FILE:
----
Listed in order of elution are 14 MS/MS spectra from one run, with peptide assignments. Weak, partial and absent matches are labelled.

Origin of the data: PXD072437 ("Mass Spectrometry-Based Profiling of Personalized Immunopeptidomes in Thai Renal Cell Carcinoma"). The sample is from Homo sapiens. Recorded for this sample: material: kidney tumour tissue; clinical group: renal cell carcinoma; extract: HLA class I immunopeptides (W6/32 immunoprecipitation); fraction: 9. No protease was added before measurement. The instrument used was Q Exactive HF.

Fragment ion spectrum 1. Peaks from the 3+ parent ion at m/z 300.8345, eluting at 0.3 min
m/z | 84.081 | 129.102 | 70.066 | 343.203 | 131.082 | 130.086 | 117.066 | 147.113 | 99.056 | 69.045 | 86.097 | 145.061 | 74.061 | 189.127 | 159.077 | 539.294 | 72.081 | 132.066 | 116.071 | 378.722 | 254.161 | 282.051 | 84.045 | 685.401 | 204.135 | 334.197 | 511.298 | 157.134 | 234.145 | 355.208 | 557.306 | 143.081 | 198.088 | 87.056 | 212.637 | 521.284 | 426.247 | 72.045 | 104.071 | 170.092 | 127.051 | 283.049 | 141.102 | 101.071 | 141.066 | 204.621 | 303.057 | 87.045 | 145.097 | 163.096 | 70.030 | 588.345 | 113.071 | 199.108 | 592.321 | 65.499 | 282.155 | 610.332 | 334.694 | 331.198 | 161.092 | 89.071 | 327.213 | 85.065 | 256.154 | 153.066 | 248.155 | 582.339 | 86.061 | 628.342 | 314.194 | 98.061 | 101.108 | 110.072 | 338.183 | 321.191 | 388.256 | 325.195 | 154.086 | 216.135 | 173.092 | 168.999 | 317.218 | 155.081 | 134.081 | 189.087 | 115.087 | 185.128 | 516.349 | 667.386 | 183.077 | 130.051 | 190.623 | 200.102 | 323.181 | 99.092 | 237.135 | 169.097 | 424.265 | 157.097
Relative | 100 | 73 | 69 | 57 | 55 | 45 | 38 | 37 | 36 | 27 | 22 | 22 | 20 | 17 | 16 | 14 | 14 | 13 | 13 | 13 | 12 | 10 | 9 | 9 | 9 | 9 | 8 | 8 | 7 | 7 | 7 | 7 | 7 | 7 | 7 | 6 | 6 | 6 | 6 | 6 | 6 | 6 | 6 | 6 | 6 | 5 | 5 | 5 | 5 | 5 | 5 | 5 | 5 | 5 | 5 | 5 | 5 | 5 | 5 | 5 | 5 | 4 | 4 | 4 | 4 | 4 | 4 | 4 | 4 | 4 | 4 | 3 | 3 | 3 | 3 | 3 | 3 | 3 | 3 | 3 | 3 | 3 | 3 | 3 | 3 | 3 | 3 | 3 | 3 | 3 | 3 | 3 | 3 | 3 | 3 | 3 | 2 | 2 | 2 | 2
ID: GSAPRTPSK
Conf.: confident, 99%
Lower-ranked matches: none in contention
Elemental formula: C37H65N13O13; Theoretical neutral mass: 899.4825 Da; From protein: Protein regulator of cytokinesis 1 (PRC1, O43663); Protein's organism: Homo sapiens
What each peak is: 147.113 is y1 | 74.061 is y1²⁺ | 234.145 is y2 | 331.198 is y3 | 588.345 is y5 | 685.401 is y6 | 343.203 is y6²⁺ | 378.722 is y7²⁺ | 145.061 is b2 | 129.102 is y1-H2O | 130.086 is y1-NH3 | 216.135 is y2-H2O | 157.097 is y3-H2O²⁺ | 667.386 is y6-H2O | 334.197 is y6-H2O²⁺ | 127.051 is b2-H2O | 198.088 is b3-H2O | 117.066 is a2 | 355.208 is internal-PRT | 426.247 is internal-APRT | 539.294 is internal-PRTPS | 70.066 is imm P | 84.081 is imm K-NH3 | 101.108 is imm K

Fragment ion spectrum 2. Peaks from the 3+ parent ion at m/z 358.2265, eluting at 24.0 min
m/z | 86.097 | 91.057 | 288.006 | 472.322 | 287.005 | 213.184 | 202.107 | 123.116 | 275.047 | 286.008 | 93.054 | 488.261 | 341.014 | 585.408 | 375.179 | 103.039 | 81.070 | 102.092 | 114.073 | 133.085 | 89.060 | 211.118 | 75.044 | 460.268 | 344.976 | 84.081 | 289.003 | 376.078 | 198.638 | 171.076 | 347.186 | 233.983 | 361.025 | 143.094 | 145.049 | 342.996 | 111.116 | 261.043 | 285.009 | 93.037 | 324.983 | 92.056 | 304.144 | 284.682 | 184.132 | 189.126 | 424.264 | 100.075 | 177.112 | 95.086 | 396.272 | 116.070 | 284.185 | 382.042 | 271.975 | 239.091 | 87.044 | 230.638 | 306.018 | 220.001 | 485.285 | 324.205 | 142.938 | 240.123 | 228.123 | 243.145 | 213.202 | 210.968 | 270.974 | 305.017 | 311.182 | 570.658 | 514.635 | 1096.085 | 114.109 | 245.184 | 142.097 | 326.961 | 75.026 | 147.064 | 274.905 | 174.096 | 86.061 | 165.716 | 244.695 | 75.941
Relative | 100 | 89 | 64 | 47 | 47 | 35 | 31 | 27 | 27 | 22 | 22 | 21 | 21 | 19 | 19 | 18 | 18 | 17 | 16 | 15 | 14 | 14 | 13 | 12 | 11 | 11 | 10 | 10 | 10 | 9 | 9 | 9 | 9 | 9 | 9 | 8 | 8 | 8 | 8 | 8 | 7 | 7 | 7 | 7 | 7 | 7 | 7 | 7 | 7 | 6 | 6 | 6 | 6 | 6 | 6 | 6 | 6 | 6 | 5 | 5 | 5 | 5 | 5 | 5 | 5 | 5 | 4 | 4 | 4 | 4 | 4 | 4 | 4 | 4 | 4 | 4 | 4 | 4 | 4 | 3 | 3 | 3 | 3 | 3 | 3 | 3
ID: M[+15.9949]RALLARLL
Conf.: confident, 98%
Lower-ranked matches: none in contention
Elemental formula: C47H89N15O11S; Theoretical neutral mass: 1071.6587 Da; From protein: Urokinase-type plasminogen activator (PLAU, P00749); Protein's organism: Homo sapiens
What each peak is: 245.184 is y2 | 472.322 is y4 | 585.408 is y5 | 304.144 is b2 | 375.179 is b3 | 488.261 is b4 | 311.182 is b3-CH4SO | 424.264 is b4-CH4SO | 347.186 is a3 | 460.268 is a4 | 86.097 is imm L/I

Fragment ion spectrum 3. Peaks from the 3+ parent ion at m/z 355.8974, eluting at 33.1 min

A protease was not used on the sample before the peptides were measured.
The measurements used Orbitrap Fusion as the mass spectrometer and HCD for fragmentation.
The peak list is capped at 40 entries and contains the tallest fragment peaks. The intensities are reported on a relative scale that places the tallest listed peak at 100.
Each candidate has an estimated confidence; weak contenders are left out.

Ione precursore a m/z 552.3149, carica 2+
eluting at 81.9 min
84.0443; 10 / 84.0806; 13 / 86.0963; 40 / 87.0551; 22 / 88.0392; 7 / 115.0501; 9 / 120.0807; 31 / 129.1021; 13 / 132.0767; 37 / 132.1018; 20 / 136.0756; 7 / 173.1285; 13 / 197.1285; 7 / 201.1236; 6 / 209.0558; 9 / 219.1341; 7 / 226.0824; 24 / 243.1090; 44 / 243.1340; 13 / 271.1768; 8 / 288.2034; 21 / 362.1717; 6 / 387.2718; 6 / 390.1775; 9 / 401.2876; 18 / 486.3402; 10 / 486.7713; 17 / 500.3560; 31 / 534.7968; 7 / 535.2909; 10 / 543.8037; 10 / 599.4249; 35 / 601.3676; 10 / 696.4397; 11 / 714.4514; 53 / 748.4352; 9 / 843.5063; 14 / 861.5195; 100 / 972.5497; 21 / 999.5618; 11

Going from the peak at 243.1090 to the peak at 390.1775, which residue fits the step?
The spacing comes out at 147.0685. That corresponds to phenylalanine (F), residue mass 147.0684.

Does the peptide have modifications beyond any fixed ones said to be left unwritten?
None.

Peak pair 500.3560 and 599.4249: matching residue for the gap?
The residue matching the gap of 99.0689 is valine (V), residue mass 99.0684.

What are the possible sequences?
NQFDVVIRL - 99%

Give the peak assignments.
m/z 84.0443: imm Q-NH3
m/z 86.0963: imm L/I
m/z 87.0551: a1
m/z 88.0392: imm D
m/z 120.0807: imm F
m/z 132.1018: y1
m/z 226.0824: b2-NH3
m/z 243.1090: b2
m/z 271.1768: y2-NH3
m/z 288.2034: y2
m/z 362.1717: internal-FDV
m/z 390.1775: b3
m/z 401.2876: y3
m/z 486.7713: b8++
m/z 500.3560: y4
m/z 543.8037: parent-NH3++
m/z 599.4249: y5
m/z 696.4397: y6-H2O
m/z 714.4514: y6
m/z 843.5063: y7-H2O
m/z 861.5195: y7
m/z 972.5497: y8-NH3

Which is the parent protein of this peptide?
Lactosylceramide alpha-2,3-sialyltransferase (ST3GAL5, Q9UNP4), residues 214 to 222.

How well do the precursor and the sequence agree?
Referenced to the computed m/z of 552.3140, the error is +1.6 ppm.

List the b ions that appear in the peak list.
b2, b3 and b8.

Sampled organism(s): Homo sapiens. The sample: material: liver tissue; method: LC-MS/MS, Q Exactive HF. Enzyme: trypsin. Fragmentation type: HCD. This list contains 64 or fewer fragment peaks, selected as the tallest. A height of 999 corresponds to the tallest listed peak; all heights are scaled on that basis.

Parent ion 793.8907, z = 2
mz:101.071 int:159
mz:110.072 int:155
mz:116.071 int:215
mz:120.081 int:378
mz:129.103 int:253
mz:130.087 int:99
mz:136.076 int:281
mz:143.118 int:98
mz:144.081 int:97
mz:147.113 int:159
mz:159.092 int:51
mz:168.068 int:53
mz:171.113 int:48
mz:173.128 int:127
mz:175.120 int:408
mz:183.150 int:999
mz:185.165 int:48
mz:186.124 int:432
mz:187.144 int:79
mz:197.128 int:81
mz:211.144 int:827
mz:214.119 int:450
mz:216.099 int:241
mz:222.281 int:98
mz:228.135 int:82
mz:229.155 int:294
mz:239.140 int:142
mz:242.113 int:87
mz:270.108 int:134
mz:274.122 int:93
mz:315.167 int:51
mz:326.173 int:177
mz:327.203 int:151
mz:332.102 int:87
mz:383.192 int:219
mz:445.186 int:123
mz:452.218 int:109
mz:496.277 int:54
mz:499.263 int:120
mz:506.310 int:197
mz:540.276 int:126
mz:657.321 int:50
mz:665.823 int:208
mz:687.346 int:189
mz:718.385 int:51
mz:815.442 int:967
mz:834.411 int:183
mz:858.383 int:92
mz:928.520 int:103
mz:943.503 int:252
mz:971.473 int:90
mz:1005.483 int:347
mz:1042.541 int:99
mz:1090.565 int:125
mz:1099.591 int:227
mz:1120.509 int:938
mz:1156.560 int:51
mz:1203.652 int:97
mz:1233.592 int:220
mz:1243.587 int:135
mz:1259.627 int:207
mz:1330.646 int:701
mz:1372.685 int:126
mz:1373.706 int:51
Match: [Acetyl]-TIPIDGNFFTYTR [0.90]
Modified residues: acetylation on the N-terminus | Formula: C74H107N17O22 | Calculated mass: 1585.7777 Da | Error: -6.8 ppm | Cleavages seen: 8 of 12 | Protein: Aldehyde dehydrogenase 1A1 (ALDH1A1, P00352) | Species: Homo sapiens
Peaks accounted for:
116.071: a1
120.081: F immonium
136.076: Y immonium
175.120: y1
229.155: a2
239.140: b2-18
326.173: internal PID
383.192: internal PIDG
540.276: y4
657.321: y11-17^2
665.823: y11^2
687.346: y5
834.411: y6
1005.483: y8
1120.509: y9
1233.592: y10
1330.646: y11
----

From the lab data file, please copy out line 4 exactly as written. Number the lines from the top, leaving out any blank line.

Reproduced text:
m/z | 84.081 | 129.102 | 70.066 | 343.203 | 131.082 | 130.086 | 117.066 | 147.113 | 99.056 | 69.045 | 86.097 | 145.061 | 74.061 | 189.127 | 159.077 | 539.294 | 72.081 | 132.066 | 116.071 | 378.722 | 254.161 | 282.051 | 84.045 | 685.401 | 204.135 | 334.197 | 511.298 | 157.134 | 234.145 | 355.208 | 557.306 | 143.081 | 198.088 | 87.056 | 212.637 | 521.284 | 426.247 | 72.045 | 104.071 | 170.092 | 127.051 | 283.049 | 141.102 | 101.071 | 141.066 | 204.621 | 303.057 | 87.045 | 145.097 | 163.096 | 70.030 | 588.345 | 113.071 | 199.108 | 592.321 | 65.499 | 282.155 | 610.332 | 334.694 | 331.198 | 161.092 | 89.071 | 327.213 | 85.065 | 256.154 | 153.066 | 248.155 | 582.339 | 86.061 | 628.342 | 314.194 | 98.061 | 101.108 | 110.072 | 338.183 | 321.191 | 388.256 | 325.195 | 154.086 | 216.135 | 173.092 | 168.999 | 317.218 | 155.081 | 134.081 | 189.087 | 115.087 | 185.128 | 516.349 | 667.386 | 183.077 | 130.051 | 190.623 | 200.102 | 323.181 | 99.092 | 237.135 | 169.097 | 424.265 | 157.097